On Wednesday, January 25, 2012, the Indigenous Peoples Solidarity Movement Ottawa (IPSMO) will present the following films as part of the OPIRG Ottawa Film Festival:
2:00 PM: Kinàmàgawin: Aboriginal Issues in the Classroom
A film by Canadian Studies MA student Melissa Santoro Greyeyes-Brant and filmmaker/Carleton University alumnus Howard Adler, “Kinamagawin: Aboriginal Issues in the Classroom” examines the difficulties and challenges in discussing Aboriginal issues in post-secondary classrooms. See the trailer at http://www.youtube.com/watch?v=_vjQgpEryVM
Q&A with the filmmakers after the screening
8:00 PM: Reel Injun
(Presented in partnership with the Aboriginal Studies Program)
“Reel Injun” takes an entertaining and insightful look at the Hollywood Indian, exploring the portrayal of North American Natives through the history of cinema. Travelling through the heartland of America, Cree filmmaker Neil Diamond looks at how the myth of “the Injun” has influenced the world’s understanding – and misunderstanding – of Natives.
Discussion will follow after the film with Sheila Grantham (Anishinabe/Metis and a doctoral candidate in the School of Canadian Studies) and David Welch, a member of IPSMO and professor at University of ottawa.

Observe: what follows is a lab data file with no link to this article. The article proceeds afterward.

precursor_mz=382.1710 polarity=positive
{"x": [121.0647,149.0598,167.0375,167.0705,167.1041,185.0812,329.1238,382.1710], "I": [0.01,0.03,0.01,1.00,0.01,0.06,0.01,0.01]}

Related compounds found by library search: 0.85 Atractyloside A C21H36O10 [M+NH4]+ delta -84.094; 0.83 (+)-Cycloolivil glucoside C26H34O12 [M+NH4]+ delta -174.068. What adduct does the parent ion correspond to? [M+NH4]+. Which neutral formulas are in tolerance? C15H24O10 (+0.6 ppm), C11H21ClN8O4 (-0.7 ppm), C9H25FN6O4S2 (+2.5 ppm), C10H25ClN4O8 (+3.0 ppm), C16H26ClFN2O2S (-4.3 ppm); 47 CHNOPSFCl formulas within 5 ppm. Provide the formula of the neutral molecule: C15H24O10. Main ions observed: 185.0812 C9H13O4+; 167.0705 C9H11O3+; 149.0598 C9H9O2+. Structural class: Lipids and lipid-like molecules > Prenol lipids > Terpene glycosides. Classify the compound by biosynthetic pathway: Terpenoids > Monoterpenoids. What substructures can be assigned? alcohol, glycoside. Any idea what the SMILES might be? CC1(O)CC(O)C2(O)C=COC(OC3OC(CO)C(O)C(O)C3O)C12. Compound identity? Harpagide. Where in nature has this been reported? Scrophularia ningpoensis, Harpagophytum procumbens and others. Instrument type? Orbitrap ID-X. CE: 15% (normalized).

Exploring differences in Canadian local press coverage of missing/murdered Aboriginal and White women
More than 500 Aboriginal women have gone missing or been murdered in Canada since the 1980s yet press attention to this violence is relatively minimal. This paper compares local press coverage of matched cases: three missing/murdered Aboriginal women from Saskatchewan and three missing/murdered White women from Ontario. Quantitative and qualitative content analyses indicate stark disparities in the amount and content of coverage between groups. The Aboriginal women received three and a half times less coverage; their articles were shorter and less likely to appear on the front page. Depictions of the Aboriginal women were also more detached in tone and scant in detail in contrast to the more intimate portraits of the White women. Drawing on feminist media studies and theories of intersectionality, this paper argues that the simultaneous devaluation of Aboriginal womanhood and idealization of middle-class White womanhood contributes to broader systemic inequalities which re/produce racism, sexism, classism, and colonialism. This paper raises concerns about the broader implications of the relative invisibility of missing/murdered Aboriginal women in the press, and their symbolic annihilation from the Canadian social landscape.
Gilchrist, Kristen (2010) ‘“Newsworthy” Victims?’, Feminist Media Studies, 10: 4, 373 — 390.